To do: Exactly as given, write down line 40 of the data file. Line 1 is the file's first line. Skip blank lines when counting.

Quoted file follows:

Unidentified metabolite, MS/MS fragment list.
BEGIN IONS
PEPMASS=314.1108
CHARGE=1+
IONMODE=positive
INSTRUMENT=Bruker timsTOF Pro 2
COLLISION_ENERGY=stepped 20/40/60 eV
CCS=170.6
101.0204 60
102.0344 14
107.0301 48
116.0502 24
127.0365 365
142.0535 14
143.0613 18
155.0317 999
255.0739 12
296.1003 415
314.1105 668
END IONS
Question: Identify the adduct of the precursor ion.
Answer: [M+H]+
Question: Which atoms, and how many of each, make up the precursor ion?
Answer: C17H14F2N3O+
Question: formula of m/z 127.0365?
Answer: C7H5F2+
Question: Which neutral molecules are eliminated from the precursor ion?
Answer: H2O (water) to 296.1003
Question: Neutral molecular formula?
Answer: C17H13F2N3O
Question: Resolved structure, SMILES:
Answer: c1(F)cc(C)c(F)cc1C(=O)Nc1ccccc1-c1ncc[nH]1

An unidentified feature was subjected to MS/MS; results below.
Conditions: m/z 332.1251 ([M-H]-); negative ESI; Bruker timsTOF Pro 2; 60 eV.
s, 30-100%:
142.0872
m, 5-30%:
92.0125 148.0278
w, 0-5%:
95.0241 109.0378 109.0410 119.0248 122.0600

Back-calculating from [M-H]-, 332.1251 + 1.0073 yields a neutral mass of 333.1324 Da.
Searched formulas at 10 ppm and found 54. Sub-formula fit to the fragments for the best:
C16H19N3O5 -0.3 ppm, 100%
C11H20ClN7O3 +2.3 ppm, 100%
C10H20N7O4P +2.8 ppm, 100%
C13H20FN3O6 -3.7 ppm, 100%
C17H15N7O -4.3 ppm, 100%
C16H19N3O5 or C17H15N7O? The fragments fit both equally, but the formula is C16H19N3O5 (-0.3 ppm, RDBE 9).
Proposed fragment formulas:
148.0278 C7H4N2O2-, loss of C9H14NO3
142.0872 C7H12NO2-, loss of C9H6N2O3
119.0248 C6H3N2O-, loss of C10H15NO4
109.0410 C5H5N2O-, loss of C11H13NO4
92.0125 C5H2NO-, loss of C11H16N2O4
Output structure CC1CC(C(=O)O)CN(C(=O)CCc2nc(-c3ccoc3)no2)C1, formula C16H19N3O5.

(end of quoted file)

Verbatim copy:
95.0241 109.0378 109.0410 119.0248 122.0600